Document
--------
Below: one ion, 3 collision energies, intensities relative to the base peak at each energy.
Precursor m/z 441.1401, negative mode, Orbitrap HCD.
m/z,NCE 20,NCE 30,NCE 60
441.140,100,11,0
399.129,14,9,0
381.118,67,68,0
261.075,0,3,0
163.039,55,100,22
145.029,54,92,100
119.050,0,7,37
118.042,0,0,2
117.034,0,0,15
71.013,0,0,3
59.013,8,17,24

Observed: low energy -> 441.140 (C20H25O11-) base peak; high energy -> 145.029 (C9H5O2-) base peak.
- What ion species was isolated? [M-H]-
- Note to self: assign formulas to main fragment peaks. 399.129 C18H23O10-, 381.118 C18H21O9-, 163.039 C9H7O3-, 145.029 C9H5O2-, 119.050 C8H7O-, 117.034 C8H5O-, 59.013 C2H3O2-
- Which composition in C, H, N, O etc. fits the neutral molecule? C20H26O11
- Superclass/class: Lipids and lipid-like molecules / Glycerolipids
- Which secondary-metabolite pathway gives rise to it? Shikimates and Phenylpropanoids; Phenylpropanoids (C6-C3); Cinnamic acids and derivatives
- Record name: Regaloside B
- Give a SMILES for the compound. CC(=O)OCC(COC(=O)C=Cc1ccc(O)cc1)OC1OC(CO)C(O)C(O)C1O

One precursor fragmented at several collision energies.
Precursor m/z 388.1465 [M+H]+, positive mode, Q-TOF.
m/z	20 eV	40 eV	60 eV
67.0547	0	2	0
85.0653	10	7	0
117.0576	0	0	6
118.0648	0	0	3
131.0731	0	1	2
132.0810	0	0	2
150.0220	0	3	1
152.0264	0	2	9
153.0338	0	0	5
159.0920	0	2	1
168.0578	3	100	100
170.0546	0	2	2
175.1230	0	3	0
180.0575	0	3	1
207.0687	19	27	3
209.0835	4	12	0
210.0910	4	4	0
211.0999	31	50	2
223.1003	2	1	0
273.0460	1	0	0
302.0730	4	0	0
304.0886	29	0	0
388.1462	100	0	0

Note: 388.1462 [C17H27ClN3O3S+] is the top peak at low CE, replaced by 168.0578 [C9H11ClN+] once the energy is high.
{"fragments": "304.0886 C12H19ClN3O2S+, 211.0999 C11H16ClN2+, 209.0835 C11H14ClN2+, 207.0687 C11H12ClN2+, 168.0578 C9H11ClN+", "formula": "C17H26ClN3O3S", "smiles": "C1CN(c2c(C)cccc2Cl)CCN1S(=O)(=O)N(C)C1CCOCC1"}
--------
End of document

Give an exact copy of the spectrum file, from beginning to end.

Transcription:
Below: one ion, 3 collision energies, intensities relative to the base peak at each energy.
Precursor m/z 441.1401, negative mode, Orbitrap HCD.
m/z,NCE 20,NCE 30,NCE 60
441.140,100,11,0
399.129,14,9,0
381.118,67,68,0
261.075,0,3,0
163.039,55,100,22
145.029,54,92,100
119.050,0,7,37
118.042,0,0,2
117.034,0,0,15
71.013,0,0,3
59.013,8,17,24

Observed: low energy -> 441.140 (C20H25O11-) base peak; high energy -> 145.029 (C9H5O2-) base peak.
- What ion species was isolated? [M-H]-
- Note to self: assign formulas to main fragment peaks. 399.129 C18H23O10-, 381.118 C18H21O9-, 163.039 C9H7O3-, 145.029 C9H5O2-, 119.050 C8H7O-, 117.034 C8H5O-, 59.013 C2H3O2-
- Which composition in C, H, N, O etc. fits the neutral molecule? C20H26O11
- Superclass/class: Lipids and lipid-like molecules / Glycerolipids
- Which secondary-metabolite pathway gives rise to it? Shikimates and Phenylpropanoids; Phenylpropanoids (C6-C3); Cinnamic acids and derivatives
- Record name: Regaloside B
- Give a SMILES for the compound. CC(=O)OCC(COC(=O)C=Cc1ccc(O)cc1)OC1OC(CO)C(O)C(O)C1O

One precursor fragmented at several collision energies.
Precursor m/z 388.1465 [M+H]+, positive mode, Q-TOF.
m/z	20 eV	40 eV	60 eV
67.0547	0	2	0
85.0653	10	7	0
117.0576	0	0	6
118.0648	0	0	3
131.0731	0	1	2
132.0810	0	0	2
150.0220	0	3	1
152.0264	0	2	9
153.0338	0	0	5
159.0920	0	2	1
168.0578	3	100	100
170.0546	0	2	2
175.1230	0	3	0
180.0575	0	3	1
207.0687	19	27	3
209.0835	4	12	0
210.0910	4	4	0
211.0999	31	50	2
223.1003	2	1	0
273.0460	1	0	0
302.0730	4	0	0
304.0886	29	0	0
388.1462	100	0	0

Note: 388.1462 [C17H27ClN3O3S+] is the top peak at low CE, replaced by 168.0578 [C9H11ClN+] once the energy is high.
{"fragments": "304.0886 C12H19ClN3O2S+, 211.0999 C11H16ClN2+, 209.0835 C11H14ClN2+, 207.0687 C11H12ClN2+, 168.0578 C9H11ClN+", "formula": "C17H26ClN3O3S", "smiles": "C1CN(c2c(C)cccc2Cl)CCN1S(=O)(=O)N(C)C1CCOCC1"}